YACHT CHAR­TERS New­bies for

A first-timer’s guide to char­ter­ing in the trop­ics


Never char­tered? No prob­lem. Here are some tips to get you through your first (few) time(s) char­ter­ing in the Caribbean, a trop­i­cal par­adise close to home where the time change is min­i­mal, English is preva­lent and the re­mark­able change of scenery will make you for­get that snow­storm back home.


Start small. Un­less you have han­dled a 50-footer be­fore, choose char­ter ves­sels that are eas­ier to sail, reef and dock. Con­sider a cata­ma­ran if you need the ex­tra room. Cats are eas­ier to dock thanks to their twin en­gines, they’re bet­ter for peo­ple who suf­fer from sea­sick­ness and pro­vide more space so every­one’s com­fort­able.

Do not miss the chart brief­ing. There’s no sub­sti­tute for lo­cal knowl- edge, whether it’s about tourist high­lights, shoal ar­eas, weather or even how to pick up a moor­ing. “We al­ways pro­vide a full, in-depth in­di­vid­ual chart and boat brief­ing with ev­ery char­ter whether they are first timers or salty dog char­ter­ers,” says Me­gan Wil­son, sales man­ager at BVI-based Conch Char­ters. Jackie Ash­ford of Hori­zon Yacht Char­ters in An­tigua adds, “We give them [our char­ter­ers] a one-to-one chart brief­ing so they can ask any ques­tions—from the best an­chor­age to the best roti—no ques­tion is a stupid ques­tion.”

Don’t be blasŽ about the tech­ni­cal check­out where you’ll learn about your boat and all its sys­tems. Make sure you know how to run the genset, mon­i­tor the bat­ter­ies, change wa­ter tank man­i­folds and read the elec­tron­ics. Use your phone to record the in­for­ma­tion or bring a friend for a sec­ond set of ears. Most com­pa­nies now give you a ded­i­cated cell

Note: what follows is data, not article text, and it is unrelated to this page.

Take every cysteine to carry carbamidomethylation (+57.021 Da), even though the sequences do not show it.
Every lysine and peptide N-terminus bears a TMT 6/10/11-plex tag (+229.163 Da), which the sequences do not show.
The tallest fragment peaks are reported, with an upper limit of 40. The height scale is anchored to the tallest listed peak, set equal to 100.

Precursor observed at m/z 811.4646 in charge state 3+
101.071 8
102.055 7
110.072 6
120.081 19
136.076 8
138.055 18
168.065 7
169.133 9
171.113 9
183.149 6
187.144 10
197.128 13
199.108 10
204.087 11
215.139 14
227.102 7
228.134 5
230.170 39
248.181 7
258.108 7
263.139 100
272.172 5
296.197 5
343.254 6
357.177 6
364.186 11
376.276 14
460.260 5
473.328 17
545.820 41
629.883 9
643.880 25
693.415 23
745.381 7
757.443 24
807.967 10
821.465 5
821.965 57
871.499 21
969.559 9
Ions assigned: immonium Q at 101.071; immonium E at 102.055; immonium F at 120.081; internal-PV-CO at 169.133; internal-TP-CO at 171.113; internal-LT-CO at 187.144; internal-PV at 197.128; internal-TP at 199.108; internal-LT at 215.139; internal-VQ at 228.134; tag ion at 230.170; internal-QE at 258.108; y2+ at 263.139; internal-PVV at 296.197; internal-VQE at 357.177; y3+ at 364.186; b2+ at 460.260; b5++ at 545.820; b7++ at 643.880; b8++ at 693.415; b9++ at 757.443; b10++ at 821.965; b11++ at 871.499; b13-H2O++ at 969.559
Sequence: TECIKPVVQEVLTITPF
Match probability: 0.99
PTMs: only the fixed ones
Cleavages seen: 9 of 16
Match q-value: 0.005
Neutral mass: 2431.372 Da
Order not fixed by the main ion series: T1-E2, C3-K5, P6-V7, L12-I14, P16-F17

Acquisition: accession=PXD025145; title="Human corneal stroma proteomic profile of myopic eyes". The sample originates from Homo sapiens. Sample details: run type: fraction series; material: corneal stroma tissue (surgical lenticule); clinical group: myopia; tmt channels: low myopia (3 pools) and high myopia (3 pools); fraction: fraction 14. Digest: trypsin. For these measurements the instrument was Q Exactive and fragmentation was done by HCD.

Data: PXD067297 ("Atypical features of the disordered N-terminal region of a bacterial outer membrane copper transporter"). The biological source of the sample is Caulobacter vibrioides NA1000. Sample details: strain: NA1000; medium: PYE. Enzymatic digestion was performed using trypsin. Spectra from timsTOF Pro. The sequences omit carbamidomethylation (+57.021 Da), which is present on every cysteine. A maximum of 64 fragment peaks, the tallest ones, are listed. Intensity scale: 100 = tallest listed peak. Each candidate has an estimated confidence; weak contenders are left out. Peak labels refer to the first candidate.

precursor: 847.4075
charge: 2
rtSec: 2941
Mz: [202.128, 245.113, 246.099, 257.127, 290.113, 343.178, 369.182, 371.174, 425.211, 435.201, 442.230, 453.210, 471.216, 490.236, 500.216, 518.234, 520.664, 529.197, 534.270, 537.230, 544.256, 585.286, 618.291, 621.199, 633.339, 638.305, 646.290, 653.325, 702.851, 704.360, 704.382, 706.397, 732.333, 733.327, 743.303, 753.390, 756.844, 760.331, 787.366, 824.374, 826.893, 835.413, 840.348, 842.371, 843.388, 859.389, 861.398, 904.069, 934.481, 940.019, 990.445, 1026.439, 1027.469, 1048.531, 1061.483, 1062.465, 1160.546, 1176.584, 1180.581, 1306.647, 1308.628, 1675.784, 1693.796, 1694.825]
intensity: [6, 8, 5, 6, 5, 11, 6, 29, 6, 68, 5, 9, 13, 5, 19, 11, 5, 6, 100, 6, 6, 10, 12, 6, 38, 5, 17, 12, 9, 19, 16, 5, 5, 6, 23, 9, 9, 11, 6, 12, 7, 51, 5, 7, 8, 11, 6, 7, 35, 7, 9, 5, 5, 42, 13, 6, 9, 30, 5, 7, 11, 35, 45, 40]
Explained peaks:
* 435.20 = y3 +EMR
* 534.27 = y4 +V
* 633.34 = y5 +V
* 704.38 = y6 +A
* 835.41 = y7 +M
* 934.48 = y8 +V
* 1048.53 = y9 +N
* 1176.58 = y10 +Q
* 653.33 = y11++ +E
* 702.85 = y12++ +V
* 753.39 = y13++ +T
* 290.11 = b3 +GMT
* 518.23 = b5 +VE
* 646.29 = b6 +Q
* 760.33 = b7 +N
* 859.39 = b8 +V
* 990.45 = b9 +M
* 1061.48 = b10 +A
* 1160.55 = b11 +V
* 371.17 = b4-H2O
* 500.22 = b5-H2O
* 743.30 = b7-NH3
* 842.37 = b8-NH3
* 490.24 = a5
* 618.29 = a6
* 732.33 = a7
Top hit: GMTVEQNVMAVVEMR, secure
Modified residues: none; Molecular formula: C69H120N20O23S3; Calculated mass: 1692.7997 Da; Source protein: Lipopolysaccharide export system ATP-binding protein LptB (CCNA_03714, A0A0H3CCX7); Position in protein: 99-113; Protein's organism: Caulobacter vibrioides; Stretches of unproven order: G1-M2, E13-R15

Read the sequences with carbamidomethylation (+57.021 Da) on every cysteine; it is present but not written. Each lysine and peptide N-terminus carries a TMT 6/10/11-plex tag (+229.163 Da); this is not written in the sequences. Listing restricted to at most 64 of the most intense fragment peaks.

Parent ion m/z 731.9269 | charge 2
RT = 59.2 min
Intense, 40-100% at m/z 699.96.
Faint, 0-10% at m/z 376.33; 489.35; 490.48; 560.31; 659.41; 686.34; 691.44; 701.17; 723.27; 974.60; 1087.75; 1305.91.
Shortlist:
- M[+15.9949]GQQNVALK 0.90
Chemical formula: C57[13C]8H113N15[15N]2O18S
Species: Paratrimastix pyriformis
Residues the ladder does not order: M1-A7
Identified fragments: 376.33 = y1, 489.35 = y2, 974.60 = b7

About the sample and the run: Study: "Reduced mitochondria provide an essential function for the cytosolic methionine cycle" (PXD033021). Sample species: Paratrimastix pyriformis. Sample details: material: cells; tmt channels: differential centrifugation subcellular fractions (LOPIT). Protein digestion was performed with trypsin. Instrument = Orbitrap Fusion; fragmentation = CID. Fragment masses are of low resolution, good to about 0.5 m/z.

Bare­foot Yacht Char­ters BVI Yacht Char­ters Conch Char­ters CYOA Char­ters Dream Yacht Char­ter Foot­loose Char­ters Hori­zon Yacht Char­ters Marine­max Va­ca­tions Moor­ings Sail Abaco

Sail Caribe sail­caribe.com

Sun­sail sun­sail.com

TMM Yacht Char­ters sailtmm.com

among its crew, seven of them be­long­ing to skip­per, Bouwe Bekking. Scal­ly­wag, with just one 2014-15 crew, and Turn the Tide, with crew un­de­ter­mined other than Bri­tish skip­per Dee Caf­fari and Kiwi boat cap­tain Liz Ward­ley, who have three races be­tween them, will be es­pe­cially af­fected by this lack of ex­pe­ri­ence. As two-time vet­eran Carolijn Brouwer, the prin­ci­pal helmsper­son with the all-fe­male 2014-15 Team SCA and now with Dongfeng, ex­plains, you can only learn to drive in the South­ern Ocean in the South­ern Ocean—there’s sim­ply noth­ing else like it in the world. Bot­tom line: ex­pect Dongfeng, Mapfre, Ak­zoNo­bel, Ves­tas 11th Hour Rac­ing and Team Brunel to duke it out at the front of the fleet, while it will be tougher go­ing for Scal­ly­wag and Turn the Tide on Plas­tic.

Of course, the team of most in­ter­est to North Amer­i­can fol­low­ers will be Ves­tas 11th Hour Rac­ing, a vet­eran squad that in ad­di­tion to En­right and Tow­ill in­cludes Bri­tain’s Si­mon Fisher as nav­i­ga­tor; U.S. sailor Nick Dana; Aussies Tom John­son and Phil Harmer; Kiwi Tony Mut­ter; Ir­ish sailor Damian Fox­all; Bri­tish sailor Han­nah Di­a­mond; and Dan­ish Olympian Jena Mai Hansen. Dis­cussing his chances in his sec­ond at­tempt at a VOR, New­port-based En­right said: “This is an Amer­i­can skip­pered

Our Moor­ings 4800, Apakorn, lies at an­chor off a fish­ing vil­lage

The view of An­tigua’s English Har­bour from Shirley Heights is one of the best in the Caribbean SAIL MAGAZINE

China’s Dongfeng Race Team is packed with vet­er­ans from pre­vi­ous races, in­clud­ing its tal­ented French-born skip­per, Charles Cau­drelier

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